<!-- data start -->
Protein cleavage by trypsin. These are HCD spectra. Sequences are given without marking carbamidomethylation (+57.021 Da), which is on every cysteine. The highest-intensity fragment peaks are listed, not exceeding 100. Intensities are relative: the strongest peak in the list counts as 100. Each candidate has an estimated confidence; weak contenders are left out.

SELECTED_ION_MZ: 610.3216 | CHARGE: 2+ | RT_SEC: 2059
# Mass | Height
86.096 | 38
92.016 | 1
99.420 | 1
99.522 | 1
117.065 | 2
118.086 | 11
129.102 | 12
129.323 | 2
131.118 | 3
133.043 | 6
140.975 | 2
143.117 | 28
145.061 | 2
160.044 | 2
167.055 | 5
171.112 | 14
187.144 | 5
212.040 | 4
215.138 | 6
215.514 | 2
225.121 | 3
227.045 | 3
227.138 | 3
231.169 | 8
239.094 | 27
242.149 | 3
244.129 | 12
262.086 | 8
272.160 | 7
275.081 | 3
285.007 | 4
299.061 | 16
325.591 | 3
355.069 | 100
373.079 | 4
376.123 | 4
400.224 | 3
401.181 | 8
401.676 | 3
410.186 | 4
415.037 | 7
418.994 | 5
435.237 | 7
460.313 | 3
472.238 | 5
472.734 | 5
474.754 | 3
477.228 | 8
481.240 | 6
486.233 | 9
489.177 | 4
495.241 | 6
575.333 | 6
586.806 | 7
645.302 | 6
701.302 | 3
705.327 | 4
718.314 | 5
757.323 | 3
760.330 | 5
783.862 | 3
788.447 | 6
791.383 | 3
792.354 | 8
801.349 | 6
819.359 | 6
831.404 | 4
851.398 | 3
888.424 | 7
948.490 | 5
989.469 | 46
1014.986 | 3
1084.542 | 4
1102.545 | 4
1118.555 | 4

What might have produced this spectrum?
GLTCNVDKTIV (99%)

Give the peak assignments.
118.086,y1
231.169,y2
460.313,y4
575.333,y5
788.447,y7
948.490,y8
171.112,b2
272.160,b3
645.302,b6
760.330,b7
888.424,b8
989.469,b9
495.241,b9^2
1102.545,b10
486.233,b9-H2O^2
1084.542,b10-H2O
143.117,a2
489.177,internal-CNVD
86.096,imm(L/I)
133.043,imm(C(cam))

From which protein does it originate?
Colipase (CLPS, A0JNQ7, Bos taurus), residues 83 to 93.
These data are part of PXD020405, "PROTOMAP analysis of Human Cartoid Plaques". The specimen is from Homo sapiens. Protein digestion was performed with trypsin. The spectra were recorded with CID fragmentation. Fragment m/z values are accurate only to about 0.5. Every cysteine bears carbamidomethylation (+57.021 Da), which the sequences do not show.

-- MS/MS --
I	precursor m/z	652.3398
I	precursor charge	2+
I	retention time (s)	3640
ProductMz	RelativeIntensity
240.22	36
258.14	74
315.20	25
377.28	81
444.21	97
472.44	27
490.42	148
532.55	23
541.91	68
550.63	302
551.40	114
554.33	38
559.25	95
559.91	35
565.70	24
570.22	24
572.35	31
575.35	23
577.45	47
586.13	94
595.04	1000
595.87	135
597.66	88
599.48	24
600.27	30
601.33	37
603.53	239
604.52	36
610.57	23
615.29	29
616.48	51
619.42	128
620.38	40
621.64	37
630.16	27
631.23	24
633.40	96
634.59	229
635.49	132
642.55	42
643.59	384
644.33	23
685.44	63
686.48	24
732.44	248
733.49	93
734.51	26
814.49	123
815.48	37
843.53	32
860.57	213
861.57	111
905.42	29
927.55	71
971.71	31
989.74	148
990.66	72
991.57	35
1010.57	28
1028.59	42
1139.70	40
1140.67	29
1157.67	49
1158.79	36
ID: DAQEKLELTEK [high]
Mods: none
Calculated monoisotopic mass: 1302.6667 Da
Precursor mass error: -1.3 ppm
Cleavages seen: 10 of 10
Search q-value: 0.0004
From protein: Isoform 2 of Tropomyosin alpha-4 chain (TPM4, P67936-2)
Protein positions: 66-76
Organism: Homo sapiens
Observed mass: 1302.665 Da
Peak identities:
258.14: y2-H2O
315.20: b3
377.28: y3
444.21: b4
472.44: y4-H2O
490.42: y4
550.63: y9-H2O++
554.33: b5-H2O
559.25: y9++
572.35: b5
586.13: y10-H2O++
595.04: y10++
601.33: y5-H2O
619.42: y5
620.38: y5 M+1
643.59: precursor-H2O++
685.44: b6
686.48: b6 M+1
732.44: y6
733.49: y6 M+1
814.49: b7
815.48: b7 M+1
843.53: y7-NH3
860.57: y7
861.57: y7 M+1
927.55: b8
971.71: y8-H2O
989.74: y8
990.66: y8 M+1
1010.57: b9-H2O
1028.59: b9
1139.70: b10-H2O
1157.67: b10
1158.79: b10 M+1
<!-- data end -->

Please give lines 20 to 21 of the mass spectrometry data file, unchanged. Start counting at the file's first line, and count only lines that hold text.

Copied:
187.144 | 5
212.040 | 4